Philippine Bill Would Dissolve PAGCOR in Favor of PAGCOM

The Philippine House of Representatives is considering a bill that would shake up the country's gaming industry. The proposal, championed by Representative Jonathan Keith Flores, chair of the House Committee on Government Reorganization, seeks to abolish the Philippine Amusement and Gaming Corporation (PAGCOR) and replace it with a new regulatory body, the Philippine Amusement and Gaming Commission (PAGCOM).

PAGCOR management in a public appearance. (Source: Sugbo)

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PAGCOR currently holds a dual role, acting as both the regulator for casinos and other gaming activities in the Philippines and as an operator of its own chain of casinos known as Casino Filipino. The proposed bill would dismantle this structure, with PAGCOM assuming solely the regulatory responsibilities. This separation of duties is a key aspect of the bill, aiming to create a more transparent and independent regulatory environment for the gaming industry.

The proposal goes further than simply restructuring PAGCOR. It also mandates the privatization of all existing PAGCOR operations, including its land-based casinos and online gaming ventures.

The privatization is expected to generate significant revenue for the government and potentially attract new investments in the casino sector. PAGCOR has already expressed its commitment to privatizing its Casino Filipino chain, and this bill would accelerate that process.

More Taxes for the Government

A crucial point of the legislation concerns the allocation of taxes collected from future casino operations. Under the bill, PAGCOM would levy a 5% gross revenue tax from casino operators. This tax stream would likely be directed towards the national treasury.

However, the bill also proposes a 25% tax on the aggregate gross earnings of casinos. This would be divided for specific purposes. A portion would be allocated to "priority projects of the local government unit hosting the gaming facility," with the aim of directly benefiting the communities where casinos are located.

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Another portion would be directed towards the "establishment and operation of rehabilitation centers for the treatment of addictions." This allocation acknowledges the potential social costs associated with gambling and aims to mitigate them by providing resources for those struggling with addiction.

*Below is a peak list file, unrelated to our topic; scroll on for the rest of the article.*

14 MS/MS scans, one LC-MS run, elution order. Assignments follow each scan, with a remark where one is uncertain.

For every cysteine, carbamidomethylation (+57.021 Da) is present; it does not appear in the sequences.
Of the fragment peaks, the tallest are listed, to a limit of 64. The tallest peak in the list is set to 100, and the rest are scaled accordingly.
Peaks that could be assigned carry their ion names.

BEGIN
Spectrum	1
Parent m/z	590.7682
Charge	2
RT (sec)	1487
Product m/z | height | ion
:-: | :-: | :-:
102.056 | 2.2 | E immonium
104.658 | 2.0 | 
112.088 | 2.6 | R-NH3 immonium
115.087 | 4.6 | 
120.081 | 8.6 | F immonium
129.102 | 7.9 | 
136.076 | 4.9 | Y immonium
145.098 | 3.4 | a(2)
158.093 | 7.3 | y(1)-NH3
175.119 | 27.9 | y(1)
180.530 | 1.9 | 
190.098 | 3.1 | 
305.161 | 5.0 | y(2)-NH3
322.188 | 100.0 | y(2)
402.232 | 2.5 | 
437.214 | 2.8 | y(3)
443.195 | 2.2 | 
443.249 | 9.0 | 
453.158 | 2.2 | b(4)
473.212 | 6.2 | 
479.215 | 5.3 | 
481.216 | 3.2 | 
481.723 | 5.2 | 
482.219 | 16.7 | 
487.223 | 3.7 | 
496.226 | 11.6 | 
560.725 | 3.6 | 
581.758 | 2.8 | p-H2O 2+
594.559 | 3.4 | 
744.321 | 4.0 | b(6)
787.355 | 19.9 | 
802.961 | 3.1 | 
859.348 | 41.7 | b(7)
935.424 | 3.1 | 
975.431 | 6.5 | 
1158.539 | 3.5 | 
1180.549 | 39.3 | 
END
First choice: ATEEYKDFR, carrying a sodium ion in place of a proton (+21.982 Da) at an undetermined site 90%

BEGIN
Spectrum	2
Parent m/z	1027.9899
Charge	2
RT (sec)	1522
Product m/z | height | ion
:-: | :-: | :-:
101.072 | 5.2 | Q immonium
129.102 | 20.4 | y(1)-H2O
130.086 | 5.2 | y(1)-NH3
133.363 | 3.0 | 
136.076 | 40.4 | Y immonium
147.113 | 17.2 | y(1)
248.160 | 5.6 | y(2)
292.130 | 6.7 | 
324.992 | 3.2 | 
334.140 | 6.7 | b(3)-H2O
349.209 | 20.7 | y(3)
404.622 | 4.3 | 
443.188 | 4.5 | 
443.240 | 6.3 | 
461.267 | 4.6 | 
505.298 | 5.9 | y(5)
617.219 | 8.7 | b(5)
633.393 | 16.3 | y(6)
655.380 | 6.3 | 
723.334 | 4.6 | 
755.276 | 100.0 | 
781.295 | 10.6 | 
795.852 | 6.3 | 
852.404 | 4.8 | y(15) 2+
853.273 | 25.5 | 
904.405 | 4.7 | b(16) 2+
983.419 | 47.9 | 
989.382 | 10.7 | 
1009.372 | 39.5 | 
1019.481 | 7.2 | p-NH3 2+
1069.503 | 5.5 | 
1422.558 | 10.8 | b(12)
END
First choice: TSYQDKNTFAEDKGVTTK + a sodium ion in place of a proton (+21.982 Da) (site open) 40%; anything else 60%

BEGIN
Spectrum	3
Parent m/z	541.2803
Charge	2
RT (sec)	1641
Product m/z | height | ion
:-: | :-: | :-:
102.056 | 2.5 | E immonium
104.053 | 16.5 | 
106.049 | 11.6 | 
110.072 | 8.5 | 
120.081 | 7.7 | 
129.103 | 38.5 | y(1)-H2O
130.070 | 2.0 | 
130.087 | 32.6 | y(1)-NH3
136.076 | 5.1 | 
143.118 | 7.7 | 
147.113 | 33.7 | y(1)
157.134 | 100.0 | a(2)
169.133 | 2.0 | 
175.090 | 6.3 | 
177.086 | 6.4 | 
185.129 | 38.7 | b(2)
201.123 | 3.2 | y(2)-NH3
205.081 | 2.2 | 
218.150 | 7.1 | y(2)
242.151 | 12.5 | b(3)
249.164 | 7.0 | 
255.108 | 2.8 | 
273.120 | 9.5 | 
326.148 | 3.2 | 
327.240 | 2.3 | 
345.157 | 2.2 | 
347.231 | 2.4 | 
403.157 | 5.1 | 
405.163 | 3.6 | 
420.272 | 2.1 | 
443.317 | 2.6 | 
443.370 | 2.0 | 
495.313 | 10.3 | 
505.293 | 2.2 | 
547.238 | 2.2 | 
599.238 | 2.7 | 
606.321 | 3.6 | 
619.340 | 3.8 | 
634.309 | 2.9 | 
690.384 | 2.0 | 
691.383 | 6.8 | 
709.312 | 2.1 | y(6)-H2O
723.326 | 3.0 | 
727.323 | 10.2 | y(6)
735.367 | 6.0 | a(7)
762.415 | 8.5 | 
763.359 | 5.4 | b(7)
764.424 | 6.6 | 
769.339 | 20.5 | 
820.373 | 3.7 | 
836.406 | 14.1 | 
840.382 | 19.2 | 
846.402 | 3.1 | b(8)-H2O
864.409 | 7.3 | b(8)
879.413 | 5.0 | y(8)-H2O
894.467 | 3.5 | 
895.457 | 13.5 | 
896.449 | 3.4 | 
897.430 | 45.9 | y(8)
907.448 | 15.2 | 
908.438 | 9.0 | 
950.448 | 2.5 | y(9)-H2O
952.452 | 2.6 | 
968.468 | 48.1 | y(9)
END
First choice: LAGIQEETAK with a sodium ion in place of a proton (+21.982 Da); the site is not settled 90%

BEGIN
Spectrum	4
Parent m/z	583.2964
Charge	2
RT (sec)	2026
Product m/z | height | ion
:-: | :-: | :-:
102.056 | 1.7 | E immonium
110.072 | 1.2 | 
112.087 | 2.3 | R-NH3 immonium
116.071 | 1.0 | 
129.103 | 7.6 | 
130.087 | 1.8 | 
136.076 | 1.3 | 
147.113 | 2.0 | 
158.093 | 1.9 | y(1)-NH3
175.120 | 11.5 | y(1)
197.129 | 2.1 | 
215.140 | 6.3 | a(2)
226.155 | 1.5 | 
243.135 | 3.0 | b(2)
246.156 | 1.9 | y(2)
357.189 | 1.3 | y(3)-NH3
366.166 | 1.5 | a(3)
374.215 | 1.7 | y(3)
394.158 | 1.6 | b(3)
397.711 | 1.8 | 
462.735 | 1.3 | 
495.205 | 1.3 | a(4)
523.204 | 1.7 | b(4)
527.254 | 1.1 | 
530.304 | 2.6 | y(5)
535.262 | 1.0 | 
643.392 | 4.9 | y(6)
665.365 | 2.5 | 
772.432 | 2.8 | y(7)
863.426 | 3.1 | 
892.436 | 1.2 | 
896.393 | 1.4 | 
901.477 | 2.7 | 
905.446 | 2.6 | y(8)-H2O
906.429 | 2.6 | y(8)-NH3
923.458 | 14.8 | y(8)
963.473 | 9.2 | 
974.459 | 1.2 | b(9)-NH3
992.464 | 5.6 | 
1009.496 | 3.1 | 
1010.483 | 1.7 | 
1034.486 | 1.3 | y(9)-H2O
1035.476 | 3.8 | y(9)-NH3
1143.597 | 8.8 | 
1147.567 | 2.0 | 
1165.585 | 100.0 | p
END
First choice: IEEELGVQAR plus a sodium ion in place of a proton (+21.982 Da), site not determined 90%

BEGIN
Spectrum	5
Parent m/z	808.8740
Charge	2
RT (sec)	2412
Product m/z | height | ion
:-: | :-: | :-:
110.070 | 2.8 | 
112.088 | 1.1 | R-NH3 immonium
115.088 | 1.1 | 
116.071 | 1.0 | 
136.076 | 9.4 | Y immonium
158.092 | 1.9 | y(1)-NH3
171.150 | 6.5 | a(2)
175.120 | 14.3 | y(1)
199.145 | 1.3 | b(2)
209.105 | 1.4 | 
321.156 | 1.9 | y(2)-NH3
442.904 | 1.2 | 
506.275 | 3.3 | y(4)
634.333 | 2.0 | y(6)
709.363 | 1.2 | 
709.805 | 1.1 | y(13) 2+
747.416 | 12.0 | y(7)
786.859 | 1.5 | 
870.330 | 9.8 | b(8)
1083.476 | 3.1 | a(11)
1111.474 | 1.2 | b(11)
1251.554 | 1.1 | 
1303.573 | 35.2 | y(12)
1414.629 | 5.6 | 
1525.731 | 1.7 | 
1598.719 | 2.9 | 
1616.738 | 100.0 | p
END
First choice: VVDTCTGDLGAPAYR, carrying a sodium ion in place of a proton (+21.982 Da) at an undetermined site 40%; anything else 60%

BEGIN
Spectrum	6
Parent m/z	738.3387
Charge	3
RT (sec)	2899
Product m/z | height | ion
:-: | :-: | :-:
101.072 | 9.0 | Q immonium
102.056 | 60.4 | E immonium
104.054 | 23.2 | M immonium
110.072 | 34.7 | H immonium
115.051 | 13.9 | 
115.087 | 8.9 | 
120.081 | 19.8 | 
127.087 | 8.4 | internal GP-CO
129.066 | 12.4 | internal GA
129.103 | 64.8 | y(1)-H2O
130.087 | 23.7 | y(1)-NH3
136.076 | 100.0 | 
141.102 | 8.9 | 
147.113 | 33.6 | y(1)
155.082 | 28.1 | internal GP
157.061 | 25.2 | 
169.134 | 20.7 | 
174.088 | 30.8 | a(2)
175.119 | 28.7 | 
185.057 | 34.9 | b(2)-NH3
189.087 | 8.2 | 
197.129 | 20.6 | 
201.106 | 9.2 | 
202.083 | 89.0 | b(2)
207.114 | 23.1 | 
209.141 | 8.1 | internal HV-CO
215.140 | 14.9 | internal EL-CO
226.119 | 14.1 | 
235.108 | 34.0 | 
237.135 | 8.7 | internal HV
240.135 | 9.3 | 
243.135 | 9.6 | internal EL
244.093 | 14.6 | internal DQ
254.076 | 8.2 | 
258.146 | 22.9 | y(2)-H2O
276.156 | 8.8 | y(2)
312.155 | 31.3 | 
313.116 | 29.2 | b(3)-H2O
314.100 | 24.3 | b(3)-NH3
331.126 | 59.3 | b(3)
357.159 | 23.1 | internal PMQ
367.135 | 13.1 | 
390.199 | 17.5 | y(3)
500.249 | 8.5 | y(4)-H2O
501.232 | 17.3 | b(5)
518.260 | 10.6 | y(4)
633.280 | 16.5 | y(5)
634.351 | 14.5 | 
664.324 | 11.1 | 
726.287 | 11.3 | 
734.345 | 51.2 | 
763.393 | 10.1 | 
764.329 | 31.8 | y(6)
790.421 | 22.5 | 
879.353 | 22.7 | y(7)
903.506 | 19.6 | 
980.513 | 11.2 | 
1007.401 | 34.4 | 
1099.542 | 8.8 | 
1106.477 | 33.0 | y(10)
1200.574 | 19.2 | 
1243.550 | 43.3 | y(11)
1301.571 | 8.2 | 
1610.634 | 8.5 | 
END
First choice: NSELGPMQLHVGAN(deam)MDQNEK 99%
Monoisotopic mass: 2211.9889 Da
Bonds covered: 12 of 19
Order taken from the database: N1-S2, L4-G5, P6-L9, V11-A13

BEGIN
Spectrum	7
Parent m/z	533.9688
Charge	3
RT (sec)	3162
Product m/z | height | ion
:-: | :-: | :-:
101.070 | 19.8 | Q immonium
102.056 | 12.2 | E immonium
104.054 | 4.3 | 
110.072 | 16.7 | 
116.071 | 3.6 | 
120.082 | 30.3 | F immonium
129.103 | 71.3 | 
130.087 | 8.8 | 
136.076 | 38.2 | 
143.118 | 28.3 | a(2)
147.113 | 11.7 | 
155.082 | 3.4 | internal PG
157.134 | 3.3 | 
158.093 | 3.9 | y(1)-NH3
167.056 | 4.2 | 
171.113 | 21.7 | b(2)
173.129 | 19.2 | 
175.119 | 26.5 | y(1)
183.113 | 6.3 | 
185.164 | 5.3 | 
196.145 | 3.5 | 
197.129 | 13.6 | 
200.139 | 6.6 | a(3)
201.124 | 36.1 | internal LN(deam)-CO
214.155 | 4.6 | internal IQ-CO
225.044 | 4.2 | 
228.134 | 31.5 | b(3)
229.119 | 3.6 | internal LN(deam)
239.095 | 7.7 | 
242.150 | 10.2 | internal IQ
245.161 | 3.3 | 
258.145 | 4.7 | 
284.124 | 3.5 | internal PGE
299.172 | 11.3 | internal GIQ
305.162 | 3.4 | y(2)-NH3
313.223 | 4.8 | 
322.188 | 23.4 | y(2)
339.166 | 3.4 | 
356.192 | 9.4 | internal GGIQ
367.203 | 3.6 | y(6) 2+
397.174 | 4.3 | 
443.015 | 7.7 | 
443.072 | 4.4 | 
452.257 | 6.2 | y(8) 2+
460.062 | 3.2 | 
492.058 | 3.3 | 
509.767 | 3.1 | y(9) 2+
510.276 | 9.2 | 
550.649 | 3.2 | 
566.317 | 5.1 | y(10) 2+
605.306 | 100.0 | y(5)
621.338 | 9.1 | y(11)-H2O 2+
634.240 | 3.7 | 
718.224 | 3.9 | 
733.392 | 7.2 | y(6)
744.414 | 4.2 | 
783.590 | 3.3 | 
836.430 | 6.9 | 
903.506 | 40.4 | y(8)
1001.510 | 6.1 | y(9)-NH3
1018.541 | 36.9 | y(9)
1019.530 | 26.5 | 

The remaining portion of the 25% tax would be used to fund "other priority social services programs of the national government." This broad category allows for flexibility in addressing various social needs, potentially encompassing areas like education, healthcare, or poverty alleviation. The specific allocation of these funds would likely be determined through future legislation.

A Long Time Coming

The elimination of PAGCOR, which began at least five years ago, has sparked debate within the Philippines. Proponents argue that the restructuring of PAGCOR and the privatization of its casinos will lead to increased transparency, attract new investments, and generate additional revenue for the government. They also emphasize the potential benefits of the proposed tax structure, which would channel significant resources toward local communities, addiction treatment, and broader social programs.

Opponents of the bill raise concerns about the potential negative impacts of privatization, including job losses or a decline in regulatory oversight. Additionally, some question the effectiveness of the proposed tax structure, particularly the allocation of a large portion of revenue towards social programs, given potential challenges in ensuring efficient and accountable use of these funds.

The proposal is currently under deliberation by the House Committees on Government Reorganization and Games and Amusement. If passed by the House, it would then move to the Senate for further consideration. The future of PAGCOR and the Philippine gaming industry hinges on the outcome of this legislative process.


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